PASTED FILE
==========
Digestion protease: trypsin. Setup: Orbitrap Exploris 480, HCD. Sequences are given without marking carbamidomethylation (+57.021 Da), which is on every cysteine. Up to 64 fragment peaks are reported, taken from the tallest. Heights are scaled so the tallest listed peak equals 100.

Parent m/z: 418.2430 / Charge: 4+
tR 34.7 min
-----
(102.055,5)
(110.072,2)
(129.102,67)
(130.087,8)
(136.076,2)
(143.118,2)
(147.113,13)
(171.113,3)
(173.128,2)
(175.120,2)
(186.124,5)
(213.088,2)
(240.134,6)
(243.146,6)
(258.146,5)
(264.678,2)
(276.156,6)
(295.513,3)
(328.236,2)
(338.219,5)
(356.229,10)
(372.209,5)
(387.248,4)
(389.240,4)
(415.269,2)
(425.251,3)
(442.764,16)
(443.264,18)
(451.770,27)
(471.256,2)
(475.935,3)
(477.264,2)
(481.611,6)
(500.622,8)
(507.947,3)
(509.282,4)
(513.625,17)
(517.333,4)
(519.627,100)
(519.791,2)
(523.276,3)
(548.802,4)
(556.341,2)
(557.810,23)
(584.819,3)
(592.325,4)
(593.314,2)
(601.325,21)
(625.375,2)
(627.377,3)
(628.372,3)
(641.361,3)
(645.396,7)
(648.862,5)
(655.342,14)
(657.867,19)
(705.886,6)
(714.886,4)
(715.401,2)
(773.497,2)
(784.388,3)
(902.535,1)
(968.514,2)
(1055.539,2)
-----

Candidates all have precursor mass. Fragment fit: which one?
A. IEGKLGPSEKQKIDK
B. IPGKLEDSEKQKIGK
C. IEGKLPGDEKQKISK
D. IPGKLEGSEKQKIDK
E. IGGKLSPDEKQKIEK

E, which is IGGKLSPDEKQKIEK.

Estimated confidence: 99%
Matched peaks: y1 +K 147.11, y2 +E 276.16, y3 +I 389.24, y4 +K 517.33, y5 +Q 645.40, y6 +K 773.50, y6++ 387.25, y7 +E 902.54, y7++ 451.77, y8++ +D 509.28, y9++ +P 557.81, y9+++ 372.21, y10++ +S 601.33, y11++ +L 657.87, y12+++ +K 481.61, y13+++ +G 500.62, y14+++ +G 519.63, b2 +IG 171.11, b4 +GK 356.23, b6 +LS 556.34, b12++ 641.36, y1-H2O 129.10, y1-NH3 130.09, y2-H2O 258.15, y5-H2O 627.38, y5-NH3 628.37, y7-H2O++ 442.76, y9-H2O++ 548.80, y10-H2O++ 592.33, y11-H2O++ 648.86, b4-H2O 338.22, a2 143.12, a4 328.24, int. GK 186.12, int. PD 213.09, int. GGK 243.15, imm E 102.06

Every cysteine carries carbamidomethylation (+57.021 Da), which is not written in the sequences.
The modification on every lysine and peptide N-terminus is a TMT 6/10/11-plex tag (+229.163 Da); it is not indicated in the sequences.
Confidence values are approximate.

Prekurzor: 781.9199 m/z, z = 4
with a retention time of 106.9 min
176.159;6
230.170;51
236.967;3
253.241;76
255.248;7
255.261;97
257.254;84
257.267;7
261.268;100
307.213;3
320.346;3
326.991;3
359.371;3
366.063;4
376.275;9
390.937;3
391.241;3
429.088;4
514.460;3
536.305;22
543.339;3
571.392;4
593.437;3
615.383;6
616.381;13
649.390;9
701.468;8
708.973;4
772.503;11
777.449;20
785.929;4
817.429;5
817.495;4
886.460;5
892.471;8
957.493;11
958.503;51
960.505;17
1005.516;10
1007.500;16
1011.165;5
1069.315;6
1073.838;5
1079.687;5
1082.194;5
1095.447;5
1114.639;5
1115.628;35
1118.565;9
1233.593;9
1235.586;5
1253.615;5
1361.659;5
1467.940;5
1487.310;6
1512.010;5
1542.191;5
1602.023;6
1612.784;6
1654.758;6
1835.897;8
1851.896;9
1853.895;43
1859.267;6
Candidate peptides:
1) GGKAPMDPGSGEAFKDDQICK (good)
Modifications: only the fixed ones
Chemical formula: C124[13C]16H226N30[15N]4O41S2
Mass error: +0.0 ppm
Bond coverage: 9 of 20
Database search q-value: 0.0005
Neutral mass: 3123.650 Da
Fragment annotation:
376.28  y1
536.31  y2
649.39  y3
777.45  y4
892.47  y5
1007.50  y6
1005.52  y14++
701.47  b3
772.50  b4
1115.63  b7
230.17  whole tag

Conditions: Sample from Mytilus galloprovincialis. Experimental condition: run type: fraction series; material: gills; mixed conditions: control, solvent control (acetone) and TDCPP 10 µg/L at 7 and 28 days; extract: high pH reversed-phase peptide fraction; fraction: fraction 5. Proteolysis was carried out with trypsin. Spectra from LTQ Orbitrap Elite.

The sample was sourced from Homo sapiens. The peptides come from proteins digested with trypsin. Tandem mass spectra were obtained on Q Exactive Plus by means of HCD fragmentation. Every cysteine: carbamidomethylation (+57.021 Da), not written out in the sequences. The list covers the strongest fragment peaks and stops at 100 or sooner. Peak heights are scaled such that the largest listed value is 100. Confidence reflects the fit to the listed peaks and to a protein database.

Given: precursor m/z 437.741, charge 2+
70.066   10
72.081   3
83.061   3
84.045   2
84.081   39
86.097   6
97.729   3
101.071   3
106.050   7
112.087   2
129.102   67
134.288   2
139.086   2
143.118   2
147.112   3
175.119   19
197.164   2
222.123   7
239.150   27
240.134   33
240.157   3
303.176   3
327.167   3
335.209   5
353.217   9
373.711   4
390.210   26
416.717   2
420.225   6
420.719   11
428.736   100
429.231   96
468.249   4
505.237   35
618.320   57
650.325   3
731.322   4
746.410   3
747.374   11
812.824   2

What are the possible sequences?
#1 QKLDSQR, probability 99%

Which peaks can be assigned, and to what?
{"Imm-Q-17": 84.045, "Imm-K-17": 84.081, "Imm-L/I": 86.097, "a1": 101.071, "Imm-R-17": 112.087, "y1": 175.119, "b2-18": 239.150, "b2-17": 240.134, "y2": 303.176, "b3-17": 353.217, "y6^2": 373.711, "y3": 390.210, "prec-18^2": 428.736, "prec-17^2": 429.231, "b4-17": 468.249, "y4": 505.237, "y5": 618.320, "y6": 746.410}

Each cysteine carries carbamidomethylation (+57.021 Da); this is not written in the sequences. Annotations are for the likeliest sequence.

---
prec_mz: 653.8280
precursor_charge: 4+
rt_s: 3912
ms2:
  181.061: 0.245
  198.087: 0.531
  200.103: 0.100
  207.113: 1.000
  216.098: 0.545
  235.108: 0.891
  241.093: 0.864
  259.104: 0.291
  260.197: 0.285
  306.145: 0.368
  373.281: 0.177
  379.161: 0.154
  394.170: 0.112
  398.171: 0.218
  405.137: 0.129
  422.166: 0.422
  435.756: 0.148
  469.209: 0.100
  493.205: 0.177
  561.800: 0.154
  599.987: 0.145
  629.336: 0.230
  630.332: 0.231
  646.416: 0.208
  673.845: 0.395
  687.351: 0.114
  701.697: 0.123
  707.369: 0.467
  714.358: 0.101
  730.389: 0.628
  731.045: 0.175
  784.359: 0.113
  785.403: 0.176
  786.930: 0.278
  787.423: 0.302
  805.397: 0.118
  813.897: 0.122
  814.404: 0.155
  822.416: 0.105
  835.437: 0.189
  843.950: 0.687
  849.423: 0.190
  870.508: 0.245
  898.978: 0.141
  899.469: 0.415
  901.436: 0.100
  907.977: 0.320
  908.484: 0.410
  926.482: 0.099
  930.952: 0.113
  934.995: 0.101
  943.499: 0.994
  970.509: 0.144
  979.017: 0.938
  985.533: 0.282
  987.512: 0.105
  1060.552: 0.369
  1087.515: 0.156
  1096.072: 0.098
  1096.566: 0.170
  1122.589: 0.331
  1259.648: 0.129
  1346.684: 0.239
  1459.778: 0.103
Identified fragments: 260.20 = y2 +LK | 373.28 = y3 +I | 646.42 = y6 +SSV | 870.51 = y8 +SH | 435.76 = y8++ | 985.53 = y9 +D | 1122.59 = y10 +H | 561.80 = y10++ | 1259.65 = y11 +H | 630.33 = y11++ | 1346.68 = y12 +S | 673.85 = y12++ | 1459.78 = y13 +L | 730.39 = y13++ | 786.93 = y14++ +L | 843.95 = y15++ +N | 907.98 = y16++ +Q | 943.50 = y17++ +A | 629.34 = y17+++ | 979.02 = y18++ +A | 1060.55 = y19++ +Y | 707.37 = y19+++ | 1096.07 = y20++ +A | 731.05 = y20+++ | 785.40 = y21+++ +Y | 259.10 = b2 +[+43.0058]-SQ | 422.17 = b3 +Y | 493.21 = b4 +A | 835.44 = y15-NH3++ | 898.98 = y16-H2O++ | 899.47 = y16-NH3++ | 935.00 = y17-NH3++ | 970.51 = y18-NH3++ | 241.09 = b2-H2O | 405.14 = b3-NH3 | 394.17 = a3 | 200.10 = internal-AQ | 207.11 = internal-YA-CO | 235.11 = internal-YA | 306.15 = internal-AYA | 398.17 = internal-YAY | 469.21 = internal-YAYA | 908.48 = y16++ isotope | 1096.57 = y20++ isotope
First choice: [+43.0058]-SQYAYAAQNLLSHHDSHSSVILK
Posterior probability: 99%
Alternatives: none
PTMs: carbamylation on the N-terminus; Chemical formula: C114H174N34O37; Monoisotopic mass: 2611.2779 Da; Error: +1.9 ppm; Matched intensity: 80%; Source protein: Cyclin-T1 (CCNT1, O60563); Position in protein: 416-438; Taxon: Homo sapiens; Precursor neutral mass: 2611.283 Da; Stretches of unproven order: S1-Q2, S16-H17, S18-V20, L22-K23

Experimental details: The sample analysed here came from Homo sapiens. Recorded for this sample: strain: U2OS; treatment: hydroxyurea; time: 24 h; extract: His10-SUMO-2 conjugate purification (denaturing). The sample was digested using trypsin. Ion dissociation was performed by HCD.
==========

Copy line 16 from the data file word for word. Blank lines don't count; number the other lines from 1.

(213.088,2)